What's a URL?

Kevin Cole
Gallaudet Research Institute
Copyright © October 9, 1995

(Here's a short tutorial I wrote about URL's for my office.)

A "URL" is a Uniform Resource Locator (NOT a Universal Resource Locator). It is similar to a file specification. For example, say that a file is a Word Perfect document on the C: drive, in the sub-directory \SURVEY\TEXAS, and the filename is THISYEAR.DAT. The file specification would be "C:\SURVEY\TEXAS\THISYEAR.DAT". Unlike a file specification, a URL includes the method for accessing file, and the computer on which it is located, in addition to the disk, subdirectories, and filename. So,

http: //www.clark.net /pub/teallen /cads.html
Access via hypertext protocol. It's on a computer named www.clark.net. In directory /pub/teallen. The filename is cads.html.

URL's can be abbreviated somewhat. Specifying everything except the filename (e.g. "http://www.clark.net/pub/teallen/" causes a default filename to be added to the end of the URL. This is usually "index.html". Specifying ONLY a filename (without the access method, computer name (IP address), or directories) results in a relative URL: The computer assumes that all of the missing details are the same as those of the document from which you linked. In this document, a URL like "next.html" would be assumed to mean "http://gri.gallaudet.edu/Tutorials/next.html". There are some other forms of relative URL's, but I won't discuss them here.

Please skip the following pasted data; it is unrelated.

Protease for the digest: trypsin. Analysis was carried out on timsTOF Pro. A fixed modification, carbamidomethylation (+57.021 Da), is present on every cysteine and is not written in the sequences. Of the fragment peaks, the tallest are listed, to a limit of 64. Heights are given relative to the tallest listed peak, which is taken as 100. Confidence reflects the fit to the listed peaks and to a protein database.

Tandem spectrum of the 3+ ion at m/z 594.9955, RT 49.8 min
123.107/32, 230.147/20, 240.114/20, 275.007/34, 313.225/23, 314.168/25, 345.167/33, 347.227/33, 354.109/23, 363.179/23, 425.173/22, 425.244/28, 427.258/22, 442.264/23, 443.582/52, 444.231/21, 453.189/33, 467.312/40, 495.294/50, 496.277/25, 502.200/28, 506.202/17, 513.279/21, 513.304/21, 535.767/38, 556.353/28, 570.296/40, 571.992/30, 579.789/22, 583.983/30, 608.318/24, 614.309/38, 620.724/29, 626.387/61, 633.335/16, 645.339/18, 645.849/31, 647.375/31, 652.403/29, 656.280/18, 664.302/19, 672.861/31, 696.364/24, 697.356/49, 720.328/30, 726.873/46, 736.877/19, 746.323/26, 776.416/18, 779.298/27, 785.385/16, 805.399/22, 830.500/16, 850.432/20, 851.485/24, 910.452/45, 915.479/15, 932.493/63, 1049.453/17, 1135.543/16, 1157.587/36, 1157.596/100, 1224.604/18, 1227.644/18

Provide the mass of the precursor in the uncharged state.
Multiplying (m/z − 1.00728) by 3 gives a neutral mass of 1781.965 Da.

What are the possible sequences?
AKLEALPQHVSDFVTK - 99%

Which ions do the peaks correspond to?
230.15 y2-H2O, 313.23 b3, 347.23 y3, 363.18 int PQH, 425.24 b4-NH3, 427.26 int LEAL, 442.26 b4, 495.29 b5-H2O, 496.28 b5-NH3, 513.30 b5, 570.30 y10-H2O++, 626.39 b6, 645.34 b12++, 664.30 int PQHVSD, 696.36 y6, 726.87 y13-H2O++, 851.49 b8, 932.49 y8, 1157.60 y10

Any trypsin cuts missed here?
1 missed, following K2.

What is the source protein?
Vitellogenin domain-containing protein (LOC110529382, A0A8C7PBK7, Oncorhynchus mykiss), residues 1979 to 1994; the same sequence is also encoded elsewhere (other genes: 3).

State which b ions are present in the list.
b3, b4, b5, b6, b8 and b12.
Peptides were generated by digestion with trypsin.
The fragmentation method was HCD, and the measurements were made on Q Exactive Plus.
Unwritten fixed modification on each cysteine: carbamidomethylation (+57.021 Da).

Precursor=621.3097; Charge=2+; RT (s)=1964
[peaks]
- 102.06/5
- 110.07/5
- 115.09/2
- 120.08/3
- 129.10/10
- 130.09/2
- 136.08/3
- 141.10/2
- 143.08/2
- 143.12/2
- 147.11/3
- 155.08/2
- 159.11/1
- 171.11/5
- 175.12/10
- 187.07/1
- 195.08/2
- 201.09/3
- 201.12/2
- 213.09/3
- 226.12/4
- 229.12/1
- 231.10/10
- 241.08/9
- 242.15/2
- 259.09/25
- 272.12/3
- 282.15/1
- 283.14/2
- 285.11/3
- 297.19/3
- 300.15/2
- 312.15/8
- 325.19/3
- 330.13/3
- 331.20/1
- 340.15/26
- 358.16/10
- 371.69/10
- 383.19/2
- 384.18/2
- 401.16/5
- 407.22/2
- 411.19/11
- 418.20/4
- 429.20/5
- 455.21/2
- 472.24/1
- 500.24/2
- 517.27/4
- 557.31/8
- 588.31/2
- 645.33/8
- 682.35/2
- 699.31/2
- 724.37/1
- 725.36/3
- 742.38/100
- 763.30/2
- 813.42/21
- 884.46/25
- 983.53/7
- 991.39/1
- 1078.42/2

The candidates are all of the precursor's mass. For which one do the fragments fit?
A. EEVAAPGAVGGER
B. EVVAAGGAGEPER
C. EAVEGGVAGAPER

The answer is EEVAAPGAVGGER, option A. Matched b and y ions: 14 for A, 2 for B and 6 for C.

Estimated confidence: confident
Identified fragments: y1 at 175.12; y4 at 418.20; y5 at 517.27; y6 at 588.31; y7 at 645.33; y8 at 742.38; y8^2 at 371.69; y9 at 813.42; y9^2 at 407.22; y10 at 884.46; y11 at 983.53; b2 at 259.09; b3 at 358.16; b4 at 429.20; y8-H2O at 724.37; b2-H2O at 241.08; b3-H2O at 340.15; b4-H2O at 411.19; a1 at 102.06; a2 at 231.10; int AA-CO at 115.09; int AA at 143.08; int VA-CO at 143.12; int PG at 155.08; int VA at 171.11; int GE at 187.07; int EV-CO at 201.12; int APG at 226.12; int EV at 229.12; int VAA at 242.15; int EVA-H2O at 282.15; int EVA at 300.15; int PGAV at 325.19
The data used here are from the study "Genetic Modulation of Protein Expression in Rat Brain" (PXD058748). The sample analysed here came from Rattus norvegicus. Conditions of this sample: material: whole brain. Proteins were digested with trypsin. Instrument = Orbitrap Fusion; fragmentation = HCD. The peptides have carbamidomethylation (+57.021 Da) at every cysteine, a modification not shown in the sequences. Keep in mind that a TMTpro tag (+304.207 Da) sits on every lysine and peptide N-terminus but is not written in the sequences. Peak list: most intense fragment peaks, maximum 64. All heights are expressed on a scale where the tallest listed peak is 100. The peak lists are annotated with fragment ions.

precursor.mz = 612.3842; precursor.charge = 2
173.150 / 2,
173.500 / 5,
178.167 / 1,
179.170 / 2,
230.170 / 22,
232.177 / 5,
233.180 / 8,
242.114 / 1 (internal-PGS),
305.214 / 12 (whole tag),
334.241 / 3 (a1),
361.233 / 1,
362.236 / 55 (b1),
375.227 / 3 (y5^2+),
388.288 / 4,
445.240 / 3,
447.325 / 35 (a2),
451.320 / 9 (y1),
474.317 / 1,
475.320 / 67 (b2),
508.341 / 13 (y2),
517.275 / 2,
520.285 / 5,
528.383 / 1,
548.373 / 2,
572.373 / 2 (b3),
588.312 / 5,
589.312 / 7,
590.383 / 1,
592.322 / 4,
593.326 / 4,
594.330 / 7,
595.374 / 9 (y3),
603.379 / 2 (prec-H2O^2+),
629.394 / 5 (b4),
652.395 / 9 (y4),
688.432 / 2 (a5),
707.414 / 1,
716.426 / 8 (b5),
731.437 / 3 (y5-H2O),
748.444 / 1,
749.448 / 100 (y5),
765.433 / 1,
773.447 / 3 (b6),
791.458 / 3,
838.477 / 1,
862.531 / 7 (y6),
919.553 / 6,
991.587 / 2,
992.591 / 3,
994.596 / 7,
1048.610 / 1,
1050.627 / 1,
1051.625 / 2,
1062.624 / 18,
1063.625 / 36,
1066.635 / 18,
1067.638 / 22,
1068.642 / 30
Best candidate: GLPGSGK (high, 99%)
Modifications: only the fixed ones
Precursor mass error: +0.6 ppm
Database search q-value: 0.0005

It's also possible to place jump-points within a document. In order to reach these jump-points, a pound sign (a.k.a. number sign) followed by the name of the jump-point is appended to the URL. For example, the paragraph about abbreviated URL's above might contain a jump-point named abbrev. In order to go to this point, the full URL would be:


There are a few other things you need to know to make specific examples work, but this is the general gist. If you are provided with the URL, you can then tell Lynx or Mosaic to "point" directly to a document to retrieve it. Assuming I have set up Lynx for you, at the $ prompt, you would type:

lynx "http://www.clark.net/pub/teallen/cads.html"

(Type it in with the exact case. Don't capitalize, unless it's shown in caps. VAX/VMS users: Be sure to surround the URL with quotes as shown above.)